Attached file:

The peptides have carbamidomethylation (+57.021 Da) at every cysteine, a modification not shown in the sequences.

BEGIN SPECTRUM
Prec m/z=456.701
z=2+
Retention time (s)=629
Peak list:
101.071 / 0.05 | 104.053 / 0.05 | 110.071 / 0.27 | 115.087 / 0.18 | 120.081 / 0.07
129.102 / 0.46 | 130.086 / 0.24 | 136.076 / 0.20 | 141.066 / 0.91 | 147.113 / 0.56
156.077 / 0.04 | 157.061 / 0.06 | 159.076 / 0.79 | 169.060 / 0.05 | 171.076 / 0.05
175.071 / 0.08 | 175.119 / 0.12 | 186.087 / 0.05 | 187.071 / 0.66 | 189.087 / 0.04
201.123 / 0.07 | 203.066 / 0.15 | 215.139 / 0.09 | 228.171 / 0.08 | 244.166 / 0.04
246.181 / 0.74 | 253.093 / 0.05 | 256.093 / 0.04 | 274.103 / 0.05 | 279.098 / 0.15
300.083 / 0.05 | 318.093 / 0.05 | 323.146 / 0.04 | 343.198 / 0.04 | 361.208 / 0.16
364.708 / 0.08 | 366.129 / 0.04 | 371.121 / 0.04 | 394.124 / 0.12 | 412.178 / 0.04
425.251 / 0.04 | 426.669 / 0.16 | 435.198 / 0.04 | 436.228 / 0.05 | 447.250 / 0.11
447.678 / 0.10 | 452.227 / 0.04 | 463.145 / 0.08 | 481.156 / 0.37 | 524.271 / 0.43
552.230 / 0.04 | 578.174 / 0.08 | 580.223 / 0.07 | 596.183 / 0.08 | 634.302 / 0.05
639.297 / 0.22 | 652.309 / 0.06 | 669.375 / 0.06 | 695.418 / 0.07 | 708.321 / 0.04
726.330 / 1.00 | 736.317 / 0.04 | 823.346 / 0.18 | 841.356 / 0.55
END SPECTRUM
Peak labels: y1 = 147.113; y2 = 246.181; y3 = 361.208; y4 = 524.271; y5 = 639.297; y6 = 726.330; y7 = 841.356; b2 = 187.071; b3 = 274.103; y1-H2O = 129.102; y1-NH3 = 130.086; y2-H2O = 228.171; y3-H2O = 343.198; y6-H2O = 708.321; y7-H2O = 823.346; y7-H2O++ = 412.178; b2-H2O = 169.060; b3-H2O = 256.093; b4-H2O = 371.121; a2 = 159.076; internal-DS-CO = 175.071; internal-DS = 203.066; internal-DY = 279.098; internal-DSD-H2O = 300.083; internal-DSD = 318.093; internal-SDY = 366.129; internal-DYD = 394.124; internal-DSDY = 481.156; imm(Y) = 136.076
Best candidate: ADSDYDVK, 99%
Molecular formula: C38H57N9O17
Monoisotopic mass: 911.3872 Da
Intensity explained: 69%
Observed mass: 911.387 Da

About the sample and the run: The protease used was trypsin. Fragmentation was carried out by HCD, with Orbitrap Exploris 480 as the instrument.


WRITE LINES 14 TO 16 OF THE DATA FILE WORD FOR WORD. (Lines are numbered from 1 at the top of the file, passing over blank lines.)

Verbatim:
364.708 / 0.08 | 366.129 / 0.04 | 371.121 / 0.04 | 394.124 / 0.12 | 412.178 / 0.04
425.251 / 0.04 | 426.669 / 0.16 | 435.198 / 0.04 | 436.228 / 0.05 | 447.250 / 0.11
447.678 / 0.10 | 452.227 / 0.04 | 463.145 / 0.08 | 481.156 / 0.37 | 524.271 / 0.43